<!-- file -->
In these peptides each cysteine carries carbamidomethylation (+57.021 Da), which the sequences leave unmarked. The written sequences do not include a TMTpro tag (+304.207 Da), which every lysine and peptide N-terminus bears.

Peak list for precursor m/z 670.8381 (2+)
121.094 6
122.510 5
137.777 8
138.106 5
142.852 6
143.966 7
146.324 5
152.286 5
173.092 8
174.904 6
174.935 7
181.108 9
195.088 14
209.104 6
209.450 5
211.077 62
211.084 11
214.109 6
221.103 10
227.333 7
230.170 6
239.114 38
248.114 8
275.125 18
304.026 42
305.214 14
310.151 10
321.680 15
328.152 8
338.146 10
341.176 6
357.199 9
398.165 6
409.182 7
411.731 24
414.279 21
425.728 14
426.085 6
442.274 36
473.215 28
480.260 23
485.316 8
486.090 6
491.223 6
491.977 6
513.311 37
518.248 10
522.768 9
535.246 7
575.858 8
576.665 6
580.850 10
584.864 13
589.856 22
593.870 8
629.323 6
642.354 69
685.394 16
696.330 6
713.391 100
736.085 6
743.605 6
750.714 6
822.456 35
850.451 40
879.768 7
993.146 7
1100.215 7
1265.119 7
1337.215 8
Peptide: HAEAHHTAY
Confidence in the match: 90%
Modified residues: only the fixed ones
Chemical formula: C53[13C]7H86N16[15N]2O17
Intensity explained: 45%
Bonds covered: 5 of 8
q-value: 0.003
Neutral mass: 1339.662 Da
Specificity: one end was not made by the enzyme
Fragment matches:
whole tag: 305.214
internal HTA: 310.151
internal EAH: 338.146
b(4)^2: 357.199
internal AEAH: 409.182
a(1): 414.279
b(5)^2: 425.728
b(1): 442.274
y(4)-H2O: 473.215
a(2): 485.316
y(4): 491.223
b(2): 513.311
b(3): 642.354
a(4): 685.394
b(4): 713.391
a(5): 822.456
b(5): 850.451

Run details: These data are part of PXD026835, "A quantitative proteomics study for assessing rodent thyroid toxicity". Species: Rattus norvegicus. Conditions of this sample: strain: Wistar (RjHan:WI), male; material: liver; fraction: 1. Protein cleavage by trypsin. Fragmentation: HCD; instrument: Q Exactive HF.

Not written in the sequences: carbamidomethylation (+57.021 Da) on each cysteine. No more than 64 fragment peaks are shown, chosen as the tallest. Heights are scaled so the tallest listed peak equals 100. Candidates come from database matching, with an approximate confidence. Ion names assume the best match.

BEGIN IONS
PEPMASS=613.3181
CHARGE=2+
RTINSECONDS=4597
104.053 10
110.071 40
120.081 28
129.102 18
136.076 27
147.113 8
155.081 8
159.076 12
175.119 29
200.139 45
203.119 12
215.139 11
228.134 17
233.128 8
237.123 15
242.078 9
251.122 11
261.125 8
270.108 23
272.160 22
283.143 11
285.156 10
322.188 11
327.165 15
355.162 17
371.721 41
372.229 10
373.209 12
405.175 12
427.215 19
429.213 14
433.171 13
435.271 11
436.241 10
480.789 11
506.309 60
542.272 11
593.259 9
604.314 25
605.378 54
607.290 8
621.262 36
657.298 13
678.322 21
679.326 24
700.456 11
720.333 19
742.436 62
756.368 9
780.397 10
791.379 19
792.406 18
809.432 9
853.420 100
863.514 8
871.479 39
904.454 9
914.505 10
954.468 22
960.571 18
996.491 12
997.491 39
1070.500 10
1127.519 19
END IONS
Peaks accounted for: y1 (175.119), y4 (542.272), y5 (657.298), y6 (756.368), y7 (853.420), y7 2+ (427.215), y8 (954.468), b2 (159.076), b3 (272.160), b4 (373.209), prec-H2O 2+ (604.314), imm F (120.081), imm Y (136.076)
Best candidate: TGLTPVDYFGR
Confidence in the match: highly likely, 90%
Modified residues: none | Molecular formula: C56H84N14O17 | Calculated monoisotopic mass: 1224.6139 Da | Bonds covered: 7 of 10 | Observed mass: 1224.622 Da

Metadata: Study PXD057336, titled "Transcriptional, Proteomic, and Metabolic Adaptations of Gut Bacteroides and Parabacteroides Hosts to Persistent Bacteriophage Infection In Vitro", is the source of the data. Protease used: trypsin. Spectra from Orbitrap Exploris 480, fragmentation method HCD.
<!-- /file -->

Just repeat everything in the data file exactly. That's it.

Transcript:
In these peptides each cysteine carries carbamidomethylation (+57.021 Da), which the sequences leave unmarked. The written sequences do not include a TMTpro tag (+304.207 Da), which every lysine and peptide N-terminus bears.

Peak list for precursor m/z 670.8381 (2+)
121.094 6
122.510 5
137.777 8
138.106 5
142.852 6
143.966 7
146.324 5
152.286 5
173.092 8
174.904 6
174.935 7
181.108 9
195.088 14
209.104 6
209.450 5
211.077 62
211.084 11
214.109 6
221.103 10
227.333 7
230.170 6
239.114 38
248.114 8
275.125 18
304.026 42
305.214 14
310.151 10
321.680 15
328.152 8
338.146 10
341.176 6
357.199 9
398.165 6
409.182 7
411.731 24
414.279 21
425.728 14
426.085 6
442.274 36
473.215 28
480.260 23
485.316 8
486.090 6
491.223 6
491.977 6
513.311 37
518.248 10
522.768 9
535.246 7
575.858 8
576.665 6
580.850 10
584.864 13
589.856 22
593.870 8
629.323 6
642.354 69
685.394 16
696.330 6
713.391 100
736.085 6
743.605 6
750.714 6
822.456 35
850.451 40
879.768 7
993.146 7
1100.215 7
1265.119 7
1337.215 8
Peptide: HAEAHHTAY
Confidence in the match: 90%
Modified residues: only the fixed ones
Chemical formula: C53[13C]7H86N16[15N]2O17
Intensity explained: 45%
Bonds covered: 5 of 8
q-value: 0.003
Neutral mass: 1339.662 Da
Specificity: one end was not made by the enzyme
Fragment matches:
whole tag: 305.214
internal HTA: 310.151
internal EAH: 338.146
b(4)^2: 357.199
internal AEAH: 409.182
a(1): 414.279
b(5)^2: 425.728
b(1): 442.274
y(4)-H2O: 473.215
a(2): 485.316
y(4): 491.223
b(2): 513.311
b(3): 642.354
a(4): 685.394
b(4): 713.391
a(5): 822.456
b(5): 850.451

Run details: These data are part of PXD026835, "A quantitative proteomics study for assessing rodent thyroid toxicity". Species: Rattus norvegicus. Conditions of this sample: strain: Wistar (RjHan:WI), male; material: liver; fraction: 1. Protein cleavage by trypsin. Fragmentation: HCD; instrument: Q Exactive HF.

Not written in the sequences: carbamidomethylation (+57.021 Da) on each cysteine. No more than 64 fragment peaks are shown, chosen as the tallest. Heights are scaled so the tallest listed peak equals 100. Candidates come from database matching, with an approximate confidence. Ion names assume the best match.

BEGIN IONS
PEPMASS=613.3181
CHARGE=2+
RTINSECONDS=4597
104.053 10
110.071 40
120.081 28
129.102 18
136.076 27
147.113 8
155.081 8
159.076 12
175.119 29
200.139 45
203.119 12
215.139 11
228.134 17
233.128 8
237.123 15
242.078 9
251.122 11
261.125 8
270.108 23
272.160 22
283.143 11
285.156 10
322.188 11
327.165 15
355.162 17
371.721 41
372.229 10
373.209 12
405.175 12
427.215 19
429.213 14
433.171 13
435.271 11
436.241 10
480.789 11
506.309 60
542.272 11
593.259 9
604.314 25
605.378 54
607.290 8
621.262 36
657.298 13
678.322 21
679.326 24
700.456 11
720.333 19
742.436 62
756.368 9
780.397 10
791.379 19
792.406 18
809.432 9
853.420 100
863.514 8
871.479 39
904.454 9
914.505 10
954.468 22
960.571 18
996.491 12
997.491 39
1070.500 10
1127.519 19
END IONS
Peaks accounted for: y1 (175.119), y4 (542.272), y5 (657.298), y6 (756.368), y7 (853.420), y7 2+ (427.215), y8 (954.468), b2 (159.076), b3 (272.160), b4 (373.209), prec-H2O 2+ (604.314), imm F (120.081), imm Y (136.076)
Best candidate: TGLTPVDYFGR
Confidence in the match: highly likely, 90%
Modified residues: none | Molecular formula: C56H84N14O17 | Calculated monoisotopic mass: 1224.6139 Da | Bonds covered: 7 of 10 | Observed mass: 1224.622 Da

Metadata: Study PXD057336, titled "Transcriptional, Proteomic, and Metabolic Adaptations of Gut Bacteroides and Parabacteroides Hosts to Persistent Bacteriophage Infection In Vitro", is the source of the data. Protease used: trypsin. Spectra from Orbitrap Exploris 480, fragmentation method HCD.